The Financial Crisis Inquiry Commission has released its final report, which looks to “determine what happened and how it happened so that we could understand why it happened.” The full document — including the dissents from four of the Republicans on the panel — can be downloaded here. The transcripts of the hearings the committee conducted can be found here. If the thousands of pages in those two links seem like a bit much to you, the FCIC’s conclusions are here (pdf). This, I think, is the key takeaway:
We conclude this financial crisis was avoidable. The crisis was the result of human action and inaction, not of Mother Nature or computer models gone haywire. The captains of finance and the public stewards of our financial system ignored warnings and failed to question, understand, and manage evolving risks within a system essential to the well-being of the American public. Theirs was a big miss, not a stumble. While the business cycle cannot be repealed, a crisis of this magnitude need not have occurred. To paraphrase Shakespeare, the fault lies not in the stars, but in us.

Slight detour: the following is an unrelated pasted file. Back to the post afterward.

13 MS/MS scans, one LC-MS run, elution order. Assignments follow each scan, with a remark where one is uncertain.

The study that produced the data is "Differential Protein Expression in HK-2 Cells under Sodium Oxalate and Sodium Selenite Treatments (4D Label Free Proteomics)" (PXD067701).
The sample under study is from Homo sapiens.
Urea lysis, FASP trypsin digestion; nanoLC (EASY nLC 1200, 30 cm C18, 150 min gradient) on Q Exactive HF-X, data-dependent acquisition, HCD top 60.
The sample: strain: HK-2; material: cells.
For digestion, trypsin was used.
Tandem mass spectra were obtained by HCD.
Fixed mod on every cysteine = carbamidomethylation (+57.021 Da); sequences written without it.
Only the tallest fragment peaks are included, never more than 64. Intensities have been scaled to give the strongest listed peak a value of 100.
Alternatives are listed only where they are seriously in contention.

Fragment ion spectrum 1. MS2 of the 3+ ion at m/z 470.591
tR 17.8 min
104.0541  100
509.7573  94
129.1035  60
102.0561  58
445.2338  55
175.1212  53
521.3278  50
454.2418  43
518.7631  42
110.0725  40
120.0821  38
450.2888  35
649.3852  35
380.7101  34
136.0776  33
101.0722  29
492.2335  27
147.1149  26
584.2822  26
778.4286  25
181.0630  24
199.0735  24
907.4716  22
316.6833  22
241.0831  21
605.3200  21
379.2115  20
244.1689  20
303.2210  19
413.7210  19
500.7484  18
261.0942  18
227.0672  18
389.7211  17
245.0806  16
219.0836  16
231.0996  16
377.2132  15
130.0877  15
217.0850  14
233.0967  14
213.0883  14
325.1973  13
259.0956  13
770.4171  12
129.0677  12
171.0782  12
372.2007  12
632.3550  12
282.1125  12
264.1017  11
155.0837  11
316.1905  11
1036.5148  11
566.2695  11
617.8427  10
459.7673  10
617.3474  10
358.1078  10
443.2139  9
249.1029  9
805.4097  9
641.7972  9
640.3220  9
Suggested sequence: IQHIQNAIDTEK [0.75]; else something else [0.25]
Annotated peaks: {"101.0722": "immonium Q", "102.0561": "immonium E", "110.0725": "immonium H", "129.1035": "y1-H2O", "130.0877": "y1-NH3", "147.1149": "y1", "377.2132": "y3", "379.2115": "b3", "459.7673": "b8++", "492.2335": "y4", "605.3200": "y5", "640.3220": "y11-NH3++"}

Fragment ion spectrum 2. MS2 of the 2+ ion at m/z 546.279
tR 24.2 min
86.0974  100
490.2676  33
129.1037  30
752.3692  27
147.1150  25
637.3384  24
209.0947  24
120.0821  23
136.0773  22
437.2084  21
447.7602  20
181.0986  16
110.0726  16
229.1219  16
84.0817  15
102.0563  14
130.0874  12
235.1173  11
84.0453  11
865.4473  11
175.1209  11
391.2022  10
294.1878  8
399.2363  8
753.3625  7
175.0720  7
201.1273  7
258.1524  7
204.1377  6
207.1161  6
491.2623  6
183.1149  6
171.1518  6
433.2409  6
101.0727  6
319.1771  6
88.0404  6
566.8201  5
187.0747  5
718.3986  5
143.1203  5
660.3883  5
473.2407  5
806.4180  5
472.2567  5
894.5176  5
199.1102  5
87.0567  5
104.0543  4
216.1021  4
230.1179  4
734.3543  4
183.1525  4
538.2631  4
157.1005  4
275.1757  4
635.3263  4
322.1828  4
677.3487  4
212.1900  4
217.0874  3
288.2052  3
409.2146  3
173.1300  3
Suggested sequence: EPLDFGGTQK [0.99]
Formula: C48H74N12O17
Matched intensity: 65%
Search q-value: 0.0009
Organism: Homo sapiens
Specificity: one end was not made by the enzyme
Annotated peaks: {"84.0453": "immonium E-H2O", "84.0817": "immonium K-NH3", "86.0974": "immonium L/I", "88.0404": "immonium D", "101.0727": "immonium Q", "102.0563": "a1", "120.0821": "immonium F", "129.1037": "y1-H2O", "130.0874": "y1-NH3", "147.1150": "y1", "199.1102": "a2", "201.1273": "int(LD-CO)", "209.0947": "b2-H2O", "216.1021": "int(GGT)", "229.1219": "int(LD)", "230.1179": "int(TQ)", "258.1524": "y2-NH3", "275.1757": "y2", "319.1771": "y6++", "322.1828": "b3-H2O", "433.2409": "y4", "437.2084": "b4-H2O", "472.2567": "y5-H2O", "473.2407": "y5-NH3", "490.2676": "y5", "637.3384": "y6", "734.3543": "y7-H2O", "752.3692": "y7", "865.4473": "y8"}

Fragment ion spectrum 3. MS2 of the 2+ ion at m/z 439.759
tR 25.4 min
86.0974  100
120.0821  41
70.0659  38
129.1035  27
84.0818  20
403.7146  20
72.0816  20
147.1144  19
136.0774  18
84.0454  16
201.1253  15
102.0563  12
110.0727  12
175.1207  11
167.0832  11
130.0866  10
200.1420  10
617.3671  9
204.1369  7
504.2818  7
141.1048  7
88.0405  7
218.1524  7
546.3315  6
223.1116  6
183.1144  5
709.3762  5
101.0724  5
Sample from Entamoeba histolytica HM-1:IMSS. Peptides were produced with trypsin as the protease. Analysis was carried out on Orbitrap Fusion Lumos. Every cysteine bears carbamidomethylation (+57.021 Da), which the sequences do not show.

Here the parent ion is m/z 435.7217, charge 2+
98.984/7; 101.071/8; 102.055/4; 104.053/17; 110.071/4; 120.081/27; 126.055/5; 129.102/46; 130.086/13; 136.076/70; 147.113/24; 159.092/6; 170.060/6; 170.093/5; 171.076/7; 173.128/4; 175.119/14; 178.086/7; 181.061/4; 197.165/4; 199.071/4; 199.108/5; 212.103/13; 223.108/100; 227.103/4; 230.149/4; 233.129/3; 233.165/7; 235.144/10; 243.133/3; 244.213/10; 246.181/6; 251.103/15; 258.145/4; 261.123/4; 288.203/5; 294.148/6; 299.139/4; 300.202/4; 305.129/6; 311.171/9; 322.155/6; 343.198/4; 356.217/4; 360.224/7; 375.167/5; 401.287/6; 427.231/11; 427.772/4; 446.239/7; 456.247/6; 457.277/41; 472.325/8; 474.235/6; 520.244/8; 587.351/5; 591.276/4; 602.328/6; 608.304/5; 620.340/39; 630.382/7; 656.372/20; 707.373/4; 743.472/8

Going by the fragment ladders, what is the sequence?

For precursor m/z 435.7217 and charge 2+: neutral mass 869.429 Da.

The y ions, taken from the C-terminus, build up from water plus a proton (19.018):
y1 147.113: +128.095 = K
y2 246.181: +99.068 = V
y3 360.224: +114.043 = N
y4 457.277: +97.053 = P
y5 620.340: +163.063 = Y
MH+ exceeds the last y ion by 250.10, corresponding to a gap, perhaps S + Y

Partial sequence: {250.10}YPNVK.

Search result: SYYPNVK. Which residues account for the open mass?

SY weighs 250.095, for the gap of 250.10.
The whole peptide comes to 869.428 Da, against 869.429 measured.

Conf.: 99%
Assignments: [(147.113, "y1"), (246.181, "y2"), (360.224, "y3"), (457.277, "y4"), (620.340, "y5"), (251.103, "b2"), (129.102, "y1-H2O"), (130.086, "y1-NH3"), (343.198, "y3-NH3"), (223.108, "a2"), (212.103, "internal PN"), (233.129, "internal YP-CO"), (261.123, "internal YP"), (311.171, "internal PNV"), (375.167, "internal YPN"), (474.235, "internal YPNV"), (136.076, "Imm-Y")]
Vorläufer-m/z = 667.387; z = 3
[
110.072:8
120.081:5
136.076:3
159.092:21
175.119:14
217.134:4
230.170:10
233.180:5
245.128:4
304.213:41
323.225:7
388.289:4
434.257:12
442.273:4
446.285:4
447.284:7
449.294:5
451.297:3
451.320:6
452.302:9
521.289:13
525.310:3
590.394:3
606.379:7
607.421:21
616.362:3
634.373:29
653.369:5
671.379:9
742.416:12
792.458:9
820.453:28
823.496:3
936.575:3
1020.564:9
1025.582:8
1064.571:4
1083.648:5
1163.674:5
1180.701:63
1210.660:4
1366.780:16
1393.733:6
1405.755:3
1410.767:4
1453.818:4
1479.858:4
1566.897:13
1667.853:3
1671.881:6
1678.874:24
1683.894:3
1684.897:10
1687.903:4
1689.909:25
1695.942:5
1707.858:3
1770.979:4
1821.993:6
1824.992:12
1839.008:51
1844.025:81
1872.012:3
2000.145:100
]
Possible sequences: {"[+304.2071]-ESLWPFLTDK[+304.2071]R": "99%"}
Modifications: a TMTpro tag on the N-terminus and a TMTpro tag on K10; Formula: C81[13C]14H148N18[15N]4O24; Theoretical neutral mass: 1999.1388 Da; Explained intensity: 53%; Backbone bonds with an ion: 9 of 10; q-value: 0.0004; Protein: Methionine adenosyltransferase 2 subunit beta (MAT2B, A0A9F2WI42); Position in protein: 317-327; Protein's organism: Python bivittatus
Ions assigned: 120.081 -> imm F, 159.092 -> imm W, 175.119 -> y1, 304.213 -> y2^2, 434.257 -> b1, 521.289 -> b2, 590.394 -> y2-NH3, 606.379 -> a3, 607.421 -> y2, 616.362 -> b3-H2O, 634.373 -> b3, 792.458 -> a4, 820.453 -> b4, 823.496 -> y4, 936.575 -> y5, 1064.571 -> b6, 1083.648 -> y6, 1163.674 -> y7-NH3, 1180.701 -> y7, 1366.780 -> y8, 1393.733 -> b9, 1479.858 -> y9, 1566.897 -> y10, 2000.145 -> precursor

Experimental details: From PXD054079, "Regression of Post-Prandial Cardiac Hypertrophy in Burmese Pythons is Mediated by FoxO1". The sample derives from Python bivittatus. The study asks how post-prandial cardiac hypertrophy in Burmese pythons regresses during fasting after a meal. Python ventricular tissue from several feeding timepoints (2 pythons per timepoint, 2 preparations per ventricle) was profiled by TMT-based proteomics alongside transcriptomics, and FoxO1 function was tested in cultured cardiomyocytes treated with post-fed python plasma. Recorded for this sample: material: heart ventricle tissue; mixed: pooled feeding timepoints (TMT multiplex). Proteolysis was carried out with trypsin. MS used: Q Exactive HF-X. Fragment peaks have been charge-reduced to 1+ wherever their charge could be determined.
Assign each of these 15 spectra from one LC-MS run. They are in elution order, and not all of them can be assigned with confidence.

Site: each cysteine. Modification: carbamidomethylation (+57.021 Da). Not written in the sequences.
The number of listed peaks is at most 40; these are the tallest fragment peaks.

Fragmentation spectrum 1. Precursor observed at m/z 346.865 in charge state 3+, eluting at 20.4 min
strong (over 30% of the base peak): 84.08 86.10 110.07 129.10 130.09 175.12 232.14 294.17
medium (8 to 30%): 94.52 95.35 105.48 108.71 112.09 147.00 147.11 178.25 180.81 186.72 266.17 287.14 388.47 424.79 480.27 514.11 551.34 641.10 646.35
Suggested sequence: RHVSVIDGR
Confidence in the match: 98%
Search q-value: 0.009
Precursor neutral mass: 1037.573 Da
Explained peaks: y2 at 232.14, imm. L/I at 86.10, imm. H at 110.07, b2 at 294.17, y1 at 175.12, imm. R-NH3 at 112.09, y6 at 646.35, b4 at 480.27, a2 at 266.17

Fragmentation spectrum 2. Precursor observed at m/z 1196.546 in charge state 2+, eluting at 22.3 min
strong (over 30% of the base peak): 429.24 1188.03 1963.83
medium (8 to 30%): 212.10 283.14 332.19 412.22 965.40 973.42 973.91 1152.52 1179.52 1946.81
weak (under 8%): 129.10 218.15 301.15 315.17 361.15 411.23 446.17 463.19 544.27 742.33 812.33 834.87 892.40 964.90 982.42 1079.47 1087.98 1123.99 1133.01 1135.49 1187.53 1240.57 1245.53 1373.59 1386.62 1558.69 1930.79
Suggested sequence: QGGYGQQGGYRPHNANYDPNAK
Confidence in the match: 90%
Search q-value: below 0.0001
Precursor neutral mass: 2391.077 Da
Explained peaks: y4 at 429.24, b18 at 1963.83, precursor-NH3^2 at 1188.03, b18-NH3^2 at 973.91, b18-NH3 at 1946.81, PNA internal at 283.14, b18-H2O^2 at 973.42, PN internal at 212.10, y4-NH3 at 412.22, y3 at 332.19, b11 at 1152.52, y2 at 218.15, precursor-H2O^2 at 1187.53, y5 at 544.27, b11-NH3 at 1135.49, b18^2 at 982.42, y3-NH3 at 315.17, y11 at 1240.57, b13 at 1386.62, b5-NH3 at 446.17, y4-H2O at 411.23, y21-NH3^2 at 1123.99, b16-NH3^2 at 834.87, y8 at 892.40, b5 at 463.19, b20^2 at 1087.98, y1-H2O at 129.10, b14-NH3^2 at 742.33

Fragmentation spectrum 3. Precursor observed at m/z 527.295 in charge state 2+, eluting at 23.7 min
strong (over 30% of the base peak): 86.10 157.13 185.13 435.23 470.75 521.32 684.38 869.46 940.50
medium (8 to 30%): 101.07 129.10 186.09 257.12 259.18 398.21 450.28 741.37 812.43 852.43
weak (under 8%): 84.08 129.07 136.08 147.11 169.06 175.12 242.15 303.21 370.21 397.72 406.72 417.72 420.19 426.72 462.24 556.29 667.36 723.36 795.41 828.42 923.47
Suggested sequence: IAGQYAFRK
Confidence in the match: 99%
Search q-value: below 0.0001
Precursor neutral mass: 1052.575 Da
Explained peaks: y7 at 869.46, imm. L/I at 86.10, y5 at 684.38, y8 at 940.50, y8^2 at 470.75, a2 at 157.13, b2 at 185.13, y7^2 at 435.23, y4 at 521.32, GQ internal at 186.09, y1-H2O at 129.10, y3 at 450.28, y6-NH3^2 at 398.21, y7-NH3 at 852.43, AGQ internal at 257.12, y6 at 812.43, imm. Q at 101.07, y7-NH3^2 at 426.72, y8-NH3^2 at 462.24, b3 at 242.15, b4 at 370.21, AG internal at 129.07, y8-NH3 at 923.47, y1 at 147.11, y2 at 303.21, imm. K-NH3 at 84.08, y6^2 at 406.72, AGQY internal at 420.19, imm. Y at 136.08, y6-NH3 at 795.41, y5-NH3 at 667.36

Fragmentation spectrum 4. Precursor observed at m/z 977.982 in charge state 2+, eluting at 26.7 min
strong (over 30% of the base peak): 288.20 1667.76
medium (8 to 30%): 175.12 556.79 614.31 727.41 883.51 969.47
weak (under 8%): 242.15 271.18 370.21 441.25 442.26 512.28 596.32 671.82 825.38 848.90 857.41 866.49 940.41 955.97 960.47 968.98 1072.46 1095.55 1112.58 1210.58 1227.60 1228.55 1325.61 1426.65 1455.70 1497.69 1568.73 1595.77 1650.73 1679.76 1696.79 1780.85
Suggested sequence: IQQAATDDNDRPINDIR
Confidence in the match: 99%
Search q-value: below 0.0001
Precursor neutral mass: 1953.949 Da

Despite the expressed view of many on Wall Street and in Washington that the crisis could not have been foreseen or avoided, there were warning signs. The tragedy was that they were ignored or discounted. There was an explosion in risky subprime lending and securitization, an unsustainable rise in housing prices, widespread reports of egregious and predatory lending practices, dramatic increases in household mortgage debt, and exponential growth in financial firms’ trading activities, unregulated derivatives, and short-term ”œrepo” lending markets, among many other red flags. Yet there was pervasive permissiveness; little meaningful action was taken to quell the threats in a timely manner.
The prime example is the Federal Reserve’s pivotal failure to stem the low of toxic mortgages, which it could have done by setting prudent mortgage-lending standards. The Federal Reserve was the one entity empowered to do so and it did not. The record of our examination is replete with evidence of other failures: Financial institutions made, bought, and sold mortgage securities they never examined, did not care to examine, or knew to be defective; firms depended on tens of billions of dollars of borrowing that had to be renewed each and every night, secured by subprime mortgage securities; and major firms and investors blindly relied on credit rating agencies as their arbiters of risk. What else could one expect on a highway where there were neither speed limits nor neatly painted lines?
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